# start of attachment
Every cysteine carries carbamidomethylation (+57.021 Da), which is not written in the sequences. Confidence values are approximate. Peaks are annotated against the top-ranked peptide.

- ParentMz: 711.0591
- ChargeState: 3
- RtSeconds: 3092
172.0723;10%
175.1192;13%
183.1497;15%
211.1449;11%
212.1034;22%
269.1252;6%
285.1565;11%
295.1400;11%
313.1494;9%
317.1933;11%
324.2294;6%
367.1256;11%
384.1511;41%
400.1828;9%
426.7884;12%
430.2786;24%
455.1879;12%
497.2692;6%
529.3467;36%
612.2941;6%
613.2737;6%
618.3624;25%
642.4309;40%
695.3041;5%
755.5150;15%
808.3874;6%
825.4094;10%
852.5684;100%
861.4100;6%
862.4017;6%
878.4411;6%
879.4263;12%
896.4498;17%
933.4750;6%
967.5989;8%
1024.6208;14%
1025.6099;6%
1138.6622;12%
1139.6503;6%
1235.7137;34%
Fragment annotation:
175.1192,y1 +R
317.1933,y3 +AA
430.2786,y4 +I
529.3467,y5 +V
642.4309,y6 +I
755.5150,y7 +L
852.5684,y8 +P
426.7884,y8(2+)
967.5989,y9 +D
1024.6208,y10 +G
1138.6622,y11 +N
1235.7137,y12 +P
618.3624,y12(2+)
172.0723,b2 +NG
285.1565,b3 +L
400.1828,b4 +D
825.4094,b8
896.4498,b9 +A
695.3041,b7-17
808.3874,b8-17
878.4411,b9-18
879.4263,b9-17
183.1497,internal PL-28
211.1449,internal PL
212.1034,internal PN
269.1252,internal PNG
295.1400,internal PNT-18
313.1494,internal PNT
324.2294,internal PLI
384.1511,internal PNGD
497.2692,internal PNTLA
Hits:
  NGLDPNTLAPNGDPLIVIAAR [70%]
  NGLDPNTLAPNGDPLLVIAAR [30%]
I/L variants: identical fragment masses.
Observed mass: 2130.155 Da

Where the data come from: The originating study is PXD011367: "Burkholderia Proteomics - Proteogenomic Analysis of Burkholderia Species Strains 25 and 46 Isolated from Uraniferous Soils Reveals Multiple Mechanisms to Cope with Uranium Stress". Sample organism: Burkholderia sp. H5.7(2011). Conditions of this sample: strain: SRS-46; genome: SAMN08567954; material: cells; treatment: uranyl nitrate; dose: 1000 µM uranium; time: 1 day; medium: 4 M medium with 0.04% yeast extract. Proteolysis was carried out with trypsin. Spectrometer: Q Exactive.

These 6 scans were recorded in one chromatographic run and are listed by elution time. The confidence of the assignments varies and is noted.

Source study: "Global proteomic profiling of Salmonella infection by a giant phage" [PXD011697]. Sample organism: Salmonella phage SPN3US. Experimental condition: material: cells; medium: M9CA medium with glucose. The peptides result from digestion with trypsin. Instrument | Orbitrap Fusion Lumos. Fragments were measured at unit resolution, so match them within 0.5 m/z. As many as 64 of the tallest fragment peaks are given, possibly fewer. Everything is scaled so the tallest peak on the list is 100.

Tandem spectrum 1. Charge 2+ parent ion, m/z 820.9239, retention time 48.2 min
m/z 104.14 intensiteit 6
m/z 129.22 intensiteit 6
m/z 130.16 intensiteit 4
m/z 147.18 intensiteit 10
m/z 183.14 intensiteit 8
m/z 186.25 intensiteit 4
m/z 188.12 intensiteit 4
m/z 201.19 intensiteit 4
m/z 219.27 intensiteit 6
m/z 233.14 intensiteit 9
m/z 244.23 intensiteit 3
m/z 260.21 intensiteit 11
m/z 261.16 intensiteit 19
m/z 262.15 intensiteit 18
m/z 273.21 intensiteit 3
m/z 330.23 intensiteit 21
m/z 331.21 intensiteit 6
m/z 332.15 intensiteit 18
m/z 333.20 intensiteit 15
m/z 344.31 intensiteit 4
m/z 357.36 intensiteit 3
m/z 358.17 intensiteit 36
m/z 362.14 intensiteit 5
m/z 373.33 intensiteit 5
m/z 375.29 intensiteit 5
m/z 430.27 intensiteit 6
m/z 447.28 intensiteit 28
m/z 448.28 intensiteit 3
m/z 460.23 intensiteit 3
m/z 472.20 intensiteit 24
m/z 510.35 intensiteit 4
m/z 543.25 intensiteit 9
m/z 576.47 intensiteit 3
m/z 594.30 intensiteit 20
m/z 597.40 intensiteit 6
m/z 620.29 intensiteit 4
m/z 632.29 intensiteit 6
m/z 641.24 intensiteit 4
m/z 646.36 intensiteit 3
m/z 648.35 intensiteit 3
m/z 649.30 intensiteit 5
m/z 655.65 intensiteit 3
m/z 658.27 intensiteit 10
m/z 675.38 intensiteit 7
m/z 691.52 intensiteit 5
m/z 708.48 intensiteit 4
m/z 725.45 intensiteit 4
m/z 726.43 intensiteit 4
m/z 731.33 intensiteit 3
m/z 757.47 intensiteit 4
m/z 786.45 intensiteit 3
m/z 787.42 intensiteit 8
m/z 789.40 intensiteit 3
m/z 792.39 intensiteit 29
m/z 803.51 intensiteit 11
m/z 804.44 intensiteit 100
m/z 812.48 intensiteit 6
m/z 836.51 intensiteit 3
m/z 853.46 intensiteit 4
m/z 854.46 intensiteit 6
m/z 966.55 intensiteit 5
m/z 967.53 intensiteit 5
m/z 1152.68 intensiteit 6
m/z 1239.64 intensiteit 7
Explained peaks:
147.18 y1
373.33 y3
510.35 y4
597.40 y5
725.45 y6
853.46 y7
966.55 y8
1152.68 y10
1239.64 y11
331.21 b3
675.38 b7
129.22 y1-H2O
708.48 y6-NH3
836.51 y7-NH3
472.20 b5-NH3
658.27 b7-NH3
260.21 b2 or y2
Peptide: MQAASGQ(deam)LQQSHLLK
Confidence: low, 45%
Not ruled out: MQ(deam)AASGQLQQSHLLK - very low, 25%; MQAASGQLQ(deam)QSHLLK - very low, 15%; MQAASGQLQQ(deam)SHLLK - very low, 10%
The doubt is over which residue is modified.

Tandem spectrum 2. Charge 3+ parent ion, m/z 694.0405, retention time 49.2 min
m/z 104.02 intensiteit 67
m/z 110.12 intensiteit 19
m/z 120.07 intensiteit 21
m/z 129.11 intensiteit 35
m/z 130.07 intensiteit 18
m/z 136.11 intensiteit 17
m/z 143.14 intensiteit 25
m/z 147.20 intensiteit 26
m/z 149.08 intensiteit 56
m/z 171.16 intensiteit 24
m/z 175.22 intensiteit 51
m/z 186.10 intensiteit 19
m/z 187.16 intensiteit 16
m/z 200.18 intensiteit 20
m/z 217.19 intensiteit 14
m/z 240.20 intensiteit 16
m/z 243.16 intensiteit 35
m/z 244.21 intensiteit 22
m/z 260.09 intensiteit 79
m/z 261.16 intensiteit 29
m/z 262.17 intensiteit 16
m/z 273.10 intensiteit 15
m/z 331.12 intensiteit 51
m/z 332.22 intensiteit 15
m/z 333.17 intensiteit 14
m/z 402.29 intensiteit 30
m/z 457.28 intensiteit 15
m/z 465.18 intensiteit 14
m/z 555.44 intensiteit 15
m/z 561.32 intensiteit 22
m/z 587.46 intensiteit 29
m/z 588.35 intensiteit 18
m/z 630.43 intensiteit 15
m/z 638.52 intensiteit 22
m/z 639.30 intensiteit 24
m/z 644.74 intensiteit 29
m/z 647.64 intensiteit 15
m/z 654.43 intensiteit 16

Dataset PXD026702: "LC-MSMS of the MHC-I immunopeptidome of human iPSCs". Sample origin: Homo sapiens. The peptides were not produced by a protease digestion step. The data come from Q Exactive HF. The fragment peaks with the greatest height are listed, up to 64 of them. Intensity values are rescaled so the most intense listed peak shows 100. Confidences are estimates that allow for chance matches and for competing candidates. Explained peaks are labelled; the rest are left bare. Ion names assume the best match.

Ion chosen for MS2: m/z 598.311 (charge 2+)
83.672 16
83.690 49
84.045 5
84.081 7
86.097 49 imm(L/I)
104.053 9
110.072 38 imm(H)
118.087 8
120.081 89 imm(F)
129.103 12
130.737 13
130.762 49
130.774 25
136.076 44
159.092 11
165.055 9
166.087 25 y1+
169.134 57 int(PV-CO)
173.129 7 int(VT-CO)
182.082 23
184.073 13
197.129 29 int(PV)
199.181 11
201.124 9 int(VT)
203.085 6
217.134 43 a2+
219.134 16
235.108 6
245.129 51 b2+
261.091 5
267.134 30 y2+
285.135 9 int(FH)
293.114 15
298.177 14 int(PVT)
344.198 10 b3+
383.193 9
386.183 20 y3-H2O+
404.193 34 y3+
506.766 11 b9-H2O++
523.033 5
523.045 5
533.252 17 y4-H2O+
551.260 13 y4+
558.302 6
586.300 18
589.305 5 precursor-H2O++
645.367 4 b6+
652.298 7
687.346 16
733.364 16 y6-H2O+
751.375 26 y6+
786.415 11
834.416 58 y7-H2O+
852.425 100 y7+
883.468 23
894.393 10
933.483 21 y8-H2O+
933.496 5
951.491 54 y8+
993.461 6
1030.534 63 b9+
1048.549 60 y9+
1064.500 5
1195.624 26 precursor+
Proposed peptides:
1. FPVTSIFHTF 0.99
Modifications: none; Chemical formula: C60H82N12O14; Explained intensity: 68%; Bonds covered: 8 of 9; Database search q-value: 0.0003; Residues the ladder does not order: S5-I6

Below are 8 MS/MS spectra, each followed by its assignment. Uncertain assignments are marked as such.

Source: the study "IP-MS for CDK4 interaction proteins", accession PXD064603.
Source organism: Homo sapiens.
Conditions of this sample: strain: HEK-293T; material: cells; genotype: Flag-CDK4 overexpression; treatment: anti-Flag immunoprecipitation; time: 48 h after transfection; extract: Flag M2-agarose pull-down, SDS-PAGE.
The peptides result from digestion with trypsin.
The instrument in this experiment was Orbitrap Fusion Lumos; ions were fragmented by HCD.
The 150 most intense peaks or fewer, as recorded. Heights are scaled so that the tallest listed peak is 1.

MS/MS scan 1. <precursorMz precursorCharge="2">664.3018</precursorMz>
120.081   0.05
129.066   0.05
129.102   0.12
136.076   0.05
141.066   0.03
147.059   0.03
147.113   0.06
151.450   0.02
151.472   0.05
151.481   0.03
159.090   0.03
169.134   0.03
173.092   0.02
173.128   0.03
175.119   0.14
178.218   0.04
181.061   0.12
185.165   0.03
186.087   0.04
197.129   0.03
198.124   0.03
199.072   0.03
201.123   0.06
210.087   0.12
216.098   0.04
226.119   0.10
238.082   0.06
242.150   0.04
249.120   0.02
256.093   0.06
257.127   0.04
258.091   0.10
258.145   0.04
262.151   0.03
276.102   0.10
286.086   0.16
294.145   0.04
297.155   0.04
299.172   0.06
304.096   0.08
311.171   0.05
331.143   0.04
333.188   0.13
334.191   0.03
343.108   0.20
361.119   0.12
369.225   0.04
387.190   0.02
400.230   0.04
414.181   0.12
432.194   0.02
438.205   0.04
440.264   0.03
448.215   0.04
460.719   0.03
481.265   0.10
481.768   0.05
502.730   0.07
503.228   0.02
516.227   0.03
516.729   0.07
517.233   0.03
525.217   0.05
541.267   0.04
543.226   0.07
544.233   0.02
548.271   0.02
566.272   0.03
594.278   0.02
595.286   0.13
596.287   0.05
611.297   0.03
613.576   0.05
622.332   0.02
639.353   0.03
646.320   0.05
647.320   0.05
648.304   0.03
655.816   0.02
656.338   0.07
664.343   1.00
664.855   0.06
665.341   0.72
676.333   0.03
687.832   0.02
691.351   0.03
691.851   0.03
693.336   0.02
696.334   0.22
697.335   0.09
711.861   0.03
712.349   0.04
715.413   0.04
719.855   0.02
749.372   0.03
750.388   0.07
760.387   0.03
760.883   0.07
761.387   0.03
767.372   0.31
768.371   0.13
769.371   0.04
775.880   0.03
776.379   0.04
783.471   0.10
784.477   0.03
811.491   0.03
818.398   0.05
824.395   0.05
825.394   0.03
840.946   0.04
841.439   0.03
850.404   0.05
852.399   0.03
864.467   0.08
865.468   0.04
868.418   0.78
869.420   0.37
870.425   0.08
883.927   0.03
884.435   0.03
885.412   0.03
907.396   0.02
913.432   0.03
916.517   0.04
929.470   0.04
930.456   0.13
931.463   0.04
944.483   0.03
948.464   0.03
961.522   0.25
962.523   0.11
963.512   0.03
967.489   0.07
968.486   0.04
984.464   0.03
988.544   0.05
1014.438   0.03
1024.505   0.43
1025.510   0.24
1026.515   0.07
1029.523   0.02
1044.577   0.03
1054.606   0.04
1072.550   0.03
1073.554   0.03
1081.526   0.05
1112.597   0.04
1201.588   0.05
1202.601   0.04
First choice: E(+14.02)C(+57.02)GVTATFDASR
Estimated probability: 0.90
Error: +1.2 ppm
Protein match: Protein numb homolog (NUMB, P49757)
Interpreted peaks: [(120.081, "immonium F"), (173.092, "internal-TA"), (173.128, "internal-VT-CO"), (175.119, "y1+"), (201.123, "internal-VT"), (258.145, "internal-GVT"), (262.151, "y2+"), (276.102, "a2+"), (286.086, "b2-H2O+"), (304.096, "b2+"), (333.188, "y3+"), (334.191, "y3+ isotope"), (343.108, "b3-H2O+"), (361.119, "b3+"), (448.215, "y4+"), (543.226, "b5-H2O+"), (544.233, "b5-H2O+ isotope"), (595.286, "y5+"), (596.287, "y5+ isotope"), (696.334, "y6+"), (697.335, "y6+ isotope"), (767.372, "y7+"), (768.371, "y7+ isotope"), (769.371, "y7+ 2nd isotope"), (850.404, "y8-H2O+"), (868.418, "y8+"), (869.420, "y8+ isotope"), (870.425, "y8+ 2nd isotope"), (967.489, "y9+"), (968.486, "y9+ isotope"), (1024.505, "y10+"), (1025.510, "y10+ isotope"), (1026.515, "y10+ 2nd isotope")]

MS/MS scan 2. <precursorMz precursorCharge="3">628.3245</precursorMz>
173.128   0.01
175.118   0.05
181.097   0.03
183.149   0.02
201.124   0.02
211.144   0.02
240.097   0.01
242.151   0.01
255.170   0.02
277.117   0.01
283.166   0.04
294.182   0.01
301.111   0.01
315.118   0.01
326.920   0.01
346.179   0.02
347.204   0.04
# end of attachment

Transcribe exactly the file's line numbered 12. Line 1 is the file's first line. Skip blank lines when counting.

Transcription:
295.1400;11%